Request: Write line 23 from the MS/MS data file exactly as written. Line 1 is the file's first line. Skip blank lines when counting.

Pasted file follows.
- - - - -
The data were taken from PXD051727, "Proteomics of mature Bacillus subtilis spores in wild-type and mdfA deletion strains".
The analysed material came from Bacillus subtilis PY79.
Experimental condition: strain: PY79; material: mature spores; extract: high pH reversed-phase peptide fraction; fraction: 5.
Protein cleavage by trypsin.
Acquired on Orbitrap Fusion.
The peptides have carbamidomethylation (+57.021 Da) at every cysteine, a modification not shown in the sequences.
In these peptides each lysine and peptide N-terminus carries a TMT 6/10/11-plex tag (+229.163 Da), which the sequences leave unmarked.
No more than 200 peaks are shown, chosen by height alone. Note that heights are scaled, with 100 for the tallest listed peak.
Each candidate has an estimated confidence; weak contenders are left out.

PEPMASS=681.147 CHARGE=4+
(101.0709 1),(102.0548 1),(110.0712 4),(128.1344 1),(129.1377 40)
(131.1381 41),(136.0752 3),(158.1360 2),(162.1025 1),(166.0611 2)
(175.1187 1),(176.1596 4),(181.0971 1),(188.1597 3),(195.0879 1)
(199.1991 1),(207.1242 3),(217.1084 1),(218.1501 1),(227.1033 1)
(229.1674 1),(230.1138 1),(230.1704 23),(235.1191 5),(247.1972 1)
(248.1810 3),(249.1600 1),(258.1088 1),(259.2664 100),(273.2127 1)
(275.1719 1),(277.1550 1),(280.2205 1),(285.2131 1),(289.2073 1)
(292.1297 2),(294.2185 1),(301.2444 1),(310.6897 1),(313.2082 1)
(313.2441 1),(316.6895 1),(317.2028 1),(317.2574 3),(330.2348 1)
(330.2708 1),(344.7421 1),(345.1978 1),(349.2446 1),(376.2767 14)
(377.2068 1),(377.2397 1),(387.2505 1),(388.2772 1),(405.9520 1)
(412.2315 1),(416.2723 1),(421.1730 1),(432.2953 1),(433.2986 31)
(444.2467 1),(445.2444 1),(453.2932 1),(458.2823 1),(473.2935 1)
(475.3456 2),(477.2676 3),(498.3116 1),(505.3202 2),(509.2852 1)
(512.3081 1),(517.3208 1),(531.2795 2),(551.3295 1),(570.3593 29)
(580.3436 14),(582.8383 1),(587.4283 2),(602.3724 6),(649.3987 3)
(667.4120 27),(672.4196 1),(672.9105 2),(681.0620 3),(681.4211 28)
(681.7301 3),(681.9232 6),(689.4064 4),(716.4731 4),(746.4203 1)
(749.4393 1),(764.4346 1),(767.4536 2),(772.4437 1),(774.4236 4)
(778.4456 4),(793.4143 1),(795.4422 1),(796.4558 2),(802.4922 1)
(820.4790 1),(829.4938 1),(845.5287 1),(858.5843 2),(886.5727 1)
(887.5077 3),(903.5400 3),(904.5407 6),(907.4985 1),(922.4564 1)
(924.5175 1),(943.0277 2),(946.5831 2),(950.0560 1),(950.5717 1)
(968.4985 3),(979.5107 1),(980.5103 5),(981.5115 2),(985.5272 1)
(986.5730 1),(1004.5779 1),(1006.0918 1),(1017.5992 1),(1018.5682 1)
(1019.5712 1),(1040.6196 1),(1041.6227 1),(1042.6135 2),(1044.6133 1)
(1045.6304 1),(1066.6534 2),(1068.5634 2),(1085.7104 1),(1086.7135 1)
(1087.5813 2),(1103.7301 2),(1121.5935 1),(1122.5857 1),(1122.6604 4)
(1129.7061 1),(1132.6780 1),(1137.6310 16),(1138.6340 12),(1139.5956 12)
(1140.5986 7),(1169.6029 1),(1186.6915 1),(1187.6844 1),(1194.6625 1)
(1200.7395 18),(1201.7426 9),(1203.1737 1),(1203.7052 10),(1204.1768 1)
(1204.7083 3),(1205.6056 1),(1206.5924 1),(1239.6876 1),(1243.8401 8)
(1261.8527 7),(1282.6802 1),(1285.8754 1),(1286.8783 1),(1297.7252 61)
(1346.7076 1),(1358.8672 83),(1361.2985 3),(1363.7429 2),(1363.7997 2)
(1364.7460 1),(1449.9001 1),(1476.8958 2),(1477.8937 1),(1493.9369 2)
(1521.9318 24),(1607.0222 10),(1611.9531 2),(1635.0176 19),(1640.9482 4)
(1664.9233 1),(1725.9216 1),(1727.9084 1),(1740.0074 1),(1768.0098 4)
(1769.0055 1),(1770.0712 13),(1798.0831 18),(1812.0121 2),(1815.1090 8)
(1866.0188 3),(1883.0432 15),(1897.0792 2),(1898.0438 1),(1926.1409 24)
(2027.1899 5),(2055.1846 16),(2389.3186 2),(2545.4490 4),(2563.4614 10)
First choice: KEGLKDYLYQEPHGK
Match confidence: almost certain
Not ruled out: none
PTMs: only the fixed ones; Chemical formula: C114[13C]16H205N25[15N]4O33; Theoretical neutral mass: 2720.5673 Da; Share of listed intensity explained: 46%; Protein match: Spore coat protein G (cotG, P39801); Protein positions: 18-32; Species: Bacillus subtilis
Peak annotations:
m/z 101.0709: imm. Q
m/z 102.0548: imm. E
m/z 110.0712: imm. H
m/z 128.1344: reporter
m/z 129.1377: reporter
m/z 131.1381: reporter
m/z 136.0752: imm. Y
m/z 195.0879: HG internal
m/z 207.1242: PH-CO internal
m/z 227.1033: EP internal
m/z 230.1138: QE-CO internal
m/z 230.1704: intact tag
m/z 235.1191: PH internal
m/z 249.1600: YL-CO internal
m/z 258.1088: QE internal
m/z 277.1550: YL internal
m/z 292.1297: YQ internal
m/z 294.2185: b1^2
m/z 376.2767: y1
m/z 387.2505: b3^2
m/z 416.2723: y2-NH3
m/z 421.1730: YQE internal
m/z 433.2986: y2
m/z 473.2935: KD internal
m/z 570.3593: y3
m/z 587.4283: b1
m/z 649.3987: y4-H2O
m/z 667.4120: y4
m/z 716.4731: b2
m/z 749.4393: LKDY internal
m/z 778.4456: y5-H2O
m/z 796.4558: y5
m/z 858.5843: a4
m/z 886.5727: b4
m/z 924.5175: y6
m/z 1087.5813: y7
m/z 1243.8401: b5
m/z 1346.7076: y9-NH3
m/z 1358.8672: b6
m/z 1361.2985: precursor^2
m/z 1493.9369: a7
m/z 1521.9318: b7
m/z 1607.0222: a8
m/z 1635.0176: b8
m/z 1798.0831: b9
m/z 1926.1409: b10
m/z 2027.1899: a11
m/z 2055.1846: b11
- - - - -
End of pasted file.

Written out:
(444.2467 1),(445.2444 1),(453.2932 1),(458.2823 1),(473.2935 1)